A film review by Craig J. Koban
10th Anniversary Retrospective
1994, R, 154 mins.
Vincent Vega: John Travolta / Butch Coolidge: Bruce Willis / Jules: Samuel L. Jackson / Mia: Uma Thurman
Directed by Quentin Tarantino / Written by Tarantino and Roger Avary
PULP FICTION was not so much released in the fall of 1994 as it was bestowed upon us. Is it the best film of the 1990’s? No (that honor goes to Martin Scorsese’s 1990 film GOODFELLAS), but it surely emerged as one of the most unique, offbeat, and original films of the last decade of the Twentieth Century. Behind it all was a Generation X-er who grew up not going to film school, but by watching movies.
Writer/director Quentin Tarantino's story is legendary, a wanna-be actor who worked on the side at a L.A. video store and took home films by the armloads. He didn’t need College professors to educate him on the cinema, he needed movies.
Watching PULP FICTION
and revisiting it ten years later, this is abundantly obvious.
Like George Lucas did with the original
STAR WARS, Tarantino’s PULP
FICTION is a broad and wonderful kaleidoscope of movies he adored growing up and
their influences dance though the film. Whereas
Lucas was influenced by innocent, B-grade adventure serials films to make his
sci-fi epic, Tarantino was more interested in lurid, crime thrillers and film
noir capers about seedy and evil people. PULP
FICTION is a thrill ride into Tarantino’s passions for these types of films,
and watching it is like seeing a kid walk through a department store and play
with the stuff he likes best. The
film shows what can result when a talented filmmaker reaches his peak, and PULP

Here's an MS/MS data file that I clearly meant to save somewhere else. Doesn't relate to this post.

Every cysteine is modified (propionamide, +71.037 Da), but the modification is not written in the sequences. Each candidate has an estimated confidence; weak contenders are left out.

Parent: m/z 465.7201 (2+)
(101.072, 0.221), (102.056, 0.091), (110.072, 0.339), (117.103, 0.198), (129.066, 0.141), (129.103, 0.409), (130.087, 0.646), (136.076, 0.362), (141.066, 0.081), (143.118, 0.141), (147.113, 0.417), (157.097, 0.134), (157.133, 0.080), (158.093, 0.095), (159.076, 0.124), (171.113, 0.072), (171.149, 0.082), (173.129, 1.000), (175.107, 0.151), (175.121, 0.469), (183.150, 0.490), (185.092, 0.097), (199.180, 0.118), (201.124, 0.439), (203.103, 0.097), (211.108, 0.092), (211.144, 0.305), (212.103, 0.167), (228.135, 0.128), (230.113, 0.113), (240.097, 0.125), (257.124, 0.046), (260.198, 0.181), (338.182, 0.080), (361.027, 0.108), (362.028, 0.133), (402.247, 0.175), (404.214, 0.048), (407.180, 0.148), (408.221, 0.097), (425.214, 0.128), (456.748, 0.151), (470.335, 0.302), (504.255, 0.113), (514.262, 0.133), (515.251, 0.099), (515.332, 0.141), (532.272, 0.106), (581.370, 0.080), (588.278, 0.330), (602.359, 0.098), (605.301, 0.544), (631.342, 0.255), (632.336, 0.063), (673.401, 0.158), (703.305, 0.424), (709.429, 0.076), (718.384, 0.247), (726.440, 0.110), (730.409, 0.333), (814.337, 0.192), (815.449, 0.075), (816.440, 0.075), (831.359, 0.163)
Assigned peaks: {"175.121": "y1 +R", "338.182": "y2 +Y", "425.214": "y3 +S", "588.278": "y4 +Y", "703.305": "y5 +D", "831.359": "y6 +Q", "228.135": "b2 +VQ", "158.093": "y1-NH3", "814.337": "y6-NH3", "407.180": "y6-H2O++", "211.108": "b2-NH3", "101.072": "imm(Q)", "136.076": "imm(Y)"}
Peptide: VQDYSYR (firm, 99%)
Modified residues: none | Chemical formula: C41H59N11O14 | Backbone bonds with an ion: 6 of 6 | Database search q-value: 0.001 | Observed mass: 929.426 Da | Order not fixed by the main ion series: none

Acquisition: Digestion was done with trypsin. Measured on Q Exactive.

FICTION still is one of the most accomplished films of the last twenty years.
and friend Roger Avary wrote PULP FICTION.
It just may be the best screenplay of the 90’s.
It’s one of those scripts where characters are allowed to speak and
speak freely on any subject, whether its how to give foot massages, what they
call McDonald’s hamburgers in France, or even Bible scripture.
The point is that they, like David Mamet, give character to their
characters by freeing them from the wooden confines of the terribly limp and
lifeless dialogue that so preoccupies modern films.
Their dialogue does not serve to advance the story in any way.
Rather, it gives color, whimsicality, and humanity to its characters.
Yes, oftentimes the characters engage in multi-syllable profanities that
start with “f” or “mother” and use a certain racial slur several times,
but cynics miss the point. This
film breaths and lives on its dialogue, and Tarantino has become the
heir-apparent to the Elmore Leonard's and Mamet’s before him.
Yes, he’s that good. And
if you want to see a monologue written any better, then look no further that a
speech given by the great Christopher Walken near the middle of the film where
he tries to explain to an eight year old the trials and tribulations of trying
to deliver him his father’s watch. Writing
just does not get better than that!
deconstructivist films like CITIZEN KANE (decades before it) Tarantino wisely
films PULP FICTION out of sequence. It’s
a bit disorienting at first (few modern films, at that time, prepared us for its
sort of jarring disregard for plot continuity), but it later develops a sort of
poetic cadence on its own. The film is the poster child for fighting against all of
those ignorant and pompous University screenplay/creative writing professors
that tell their students that a good narrative needs to proceed from point a to
b to c. PULP FICTION cheerfully
steps on that philosophy, as it proceeds from point c to a to b to c and so
forth. Its kind of exhilarating how
the film breaks from conventions and tries to make art in new ways. The film is a real thrill ride of dialogue and plot,
providing three independent but interconnected stories that weave together
(despite being out of sequence) into a unifying whole.
Even those who might be taken aback by the structure may change their
minds at the end of the film, where the final scene so perfectly intercuts and
weaves into the first scene in the film that you feel like your watching
the work of a calculated and mad genius.